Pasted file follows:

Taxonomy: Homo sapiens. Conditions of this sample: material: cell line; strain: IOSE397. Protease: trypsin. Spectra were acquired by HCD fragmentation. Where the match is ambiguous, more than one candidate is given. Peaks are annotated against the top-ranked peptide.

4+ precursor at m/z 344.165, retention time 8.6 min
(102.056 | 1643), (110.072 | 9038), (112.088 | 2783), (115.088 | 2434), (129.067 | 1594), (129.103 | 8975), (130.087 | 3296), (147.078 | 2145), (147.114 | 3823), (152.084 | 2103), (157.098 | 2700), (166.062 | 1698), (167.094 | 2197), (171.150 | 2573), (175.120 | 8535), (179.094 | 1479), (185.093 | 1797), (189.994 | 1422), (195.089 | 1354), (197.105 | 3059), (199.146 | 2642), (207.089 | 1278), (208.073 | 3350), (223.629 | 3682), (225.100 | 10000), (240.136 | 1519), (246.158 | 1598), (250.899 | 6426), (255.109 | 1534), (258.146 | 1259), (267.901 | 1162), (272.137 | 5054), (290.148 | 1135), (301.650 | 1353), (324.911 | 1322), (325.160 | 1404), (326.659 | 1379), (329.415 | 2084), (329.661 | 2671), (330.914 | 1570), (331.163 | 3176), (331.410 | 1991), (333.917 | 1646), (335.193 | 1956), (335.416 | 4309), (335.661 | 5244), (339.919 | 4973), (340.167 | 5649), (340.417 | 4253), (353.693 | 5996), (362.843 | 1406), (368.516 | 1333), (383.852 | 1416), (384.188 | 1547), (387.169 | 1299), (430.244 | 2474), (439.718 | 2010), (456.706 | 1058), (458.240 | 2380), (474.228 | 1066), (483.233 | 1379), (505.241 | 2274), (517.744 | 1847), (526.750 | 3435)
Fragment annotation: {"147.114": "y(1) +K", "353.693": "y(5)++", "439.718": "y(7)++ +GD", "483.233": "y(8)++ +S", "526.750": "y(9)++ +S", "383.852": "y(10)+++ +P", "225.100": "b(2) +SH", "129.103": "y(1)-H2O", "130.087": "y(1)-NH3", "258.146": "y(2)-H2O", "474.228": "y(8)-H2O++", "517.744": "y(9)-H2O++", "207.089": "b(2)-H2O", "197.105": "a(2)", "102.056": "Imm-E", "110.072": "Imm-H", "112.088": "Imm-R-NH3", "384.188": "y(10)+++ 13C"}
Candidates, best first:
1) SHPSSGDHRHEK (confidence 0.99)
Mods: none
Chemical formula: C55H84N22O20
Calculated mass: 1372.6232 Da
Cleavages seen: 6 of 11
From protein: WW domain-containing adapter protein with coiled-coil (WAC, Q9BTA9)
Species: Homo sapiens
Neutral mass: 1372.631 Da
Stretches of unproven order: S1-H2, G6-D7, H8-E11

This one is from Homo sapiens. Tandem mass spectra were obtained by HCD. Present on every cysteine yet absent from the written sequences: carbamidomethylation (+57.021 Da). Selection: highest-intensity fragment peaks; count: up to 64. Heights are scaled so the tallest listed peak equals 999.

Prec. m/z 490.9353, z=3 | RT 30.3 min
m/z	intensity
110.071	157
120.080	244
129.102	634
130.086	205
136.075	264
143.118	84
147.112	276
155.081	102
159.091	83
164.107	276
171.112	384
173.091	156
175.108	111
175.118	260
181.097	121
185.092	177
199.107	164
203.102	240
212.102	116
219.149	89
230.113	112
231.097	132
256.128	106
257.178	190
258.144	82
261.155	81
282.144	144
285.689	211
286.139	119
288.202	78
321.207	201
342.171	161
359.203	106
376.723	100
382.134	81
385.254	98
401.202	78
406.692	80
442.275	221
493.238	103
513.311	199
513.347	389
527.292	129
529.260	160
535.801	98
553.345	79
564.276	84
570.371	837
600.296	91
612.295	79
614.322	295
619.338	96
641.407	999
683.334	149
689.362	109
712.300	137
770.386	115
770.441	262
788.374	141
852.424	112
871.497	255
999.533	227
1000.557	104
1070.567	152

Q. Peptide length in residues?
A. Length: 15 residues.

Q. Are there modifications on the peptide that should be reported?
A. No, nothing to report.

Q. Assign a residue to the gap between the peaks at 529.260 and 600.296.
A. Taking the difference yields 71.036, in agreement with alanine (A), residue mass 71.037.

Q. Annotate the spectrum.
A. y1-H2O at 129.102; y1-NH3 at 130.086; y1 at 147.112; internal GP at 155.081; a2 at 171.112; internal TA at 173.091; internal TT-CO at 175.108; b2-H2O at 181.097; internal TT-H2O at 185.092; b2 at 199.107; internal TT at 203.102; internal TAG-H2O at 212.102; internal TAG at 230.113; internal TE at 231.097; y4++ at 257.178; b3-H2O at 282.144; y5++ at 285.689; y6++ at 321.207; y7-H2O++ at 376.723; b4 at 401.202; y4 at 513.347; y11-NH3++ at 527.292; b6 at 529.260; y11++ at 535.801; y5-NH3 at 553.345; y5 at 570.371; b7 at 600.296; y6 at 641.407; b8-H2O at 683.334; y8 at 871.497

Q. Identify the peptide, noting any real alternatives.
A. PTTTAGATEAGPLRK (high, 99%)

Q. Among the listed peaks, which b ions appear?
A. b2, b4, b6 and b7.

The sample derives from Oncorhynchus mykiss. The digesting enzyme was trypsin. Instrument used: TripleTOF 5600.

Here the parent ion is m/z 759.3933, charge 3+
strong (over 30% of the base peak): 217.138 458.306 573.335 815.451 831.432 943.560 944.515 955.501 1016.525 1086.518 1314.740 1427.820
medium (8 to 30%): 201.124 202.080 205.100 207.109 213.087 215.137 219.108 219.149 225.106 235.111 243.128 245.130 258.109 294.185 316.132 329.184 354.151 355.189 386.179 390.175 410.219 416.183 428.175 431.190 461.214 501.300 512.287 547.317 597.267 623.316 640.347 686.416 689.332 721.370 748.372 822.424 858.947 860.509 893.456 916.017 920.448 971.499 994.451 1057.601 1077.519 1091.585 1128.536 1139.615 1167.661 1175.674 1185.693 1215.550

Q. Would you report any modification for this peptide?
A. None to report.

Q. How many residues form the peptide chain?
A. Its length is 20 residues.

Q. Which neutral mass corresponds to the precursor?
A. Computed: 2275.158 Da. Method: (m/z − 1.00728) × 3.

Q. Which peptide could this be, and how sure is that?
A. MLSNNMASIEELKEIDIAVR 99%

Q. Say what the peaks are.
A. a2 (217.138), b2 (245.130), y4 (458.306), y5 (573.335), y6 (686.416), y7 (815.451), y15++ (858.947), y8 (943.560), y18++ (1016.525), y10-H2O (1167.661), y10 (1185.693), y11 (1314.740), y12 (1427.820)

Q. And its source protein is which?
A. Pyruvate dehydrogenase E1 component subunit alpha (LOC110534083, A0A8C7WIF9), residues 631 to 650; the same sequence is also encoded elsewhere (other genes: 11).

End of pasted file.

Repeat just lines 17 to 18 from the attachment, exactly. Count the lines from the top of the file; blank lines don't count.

m/z	intensity
110.071	157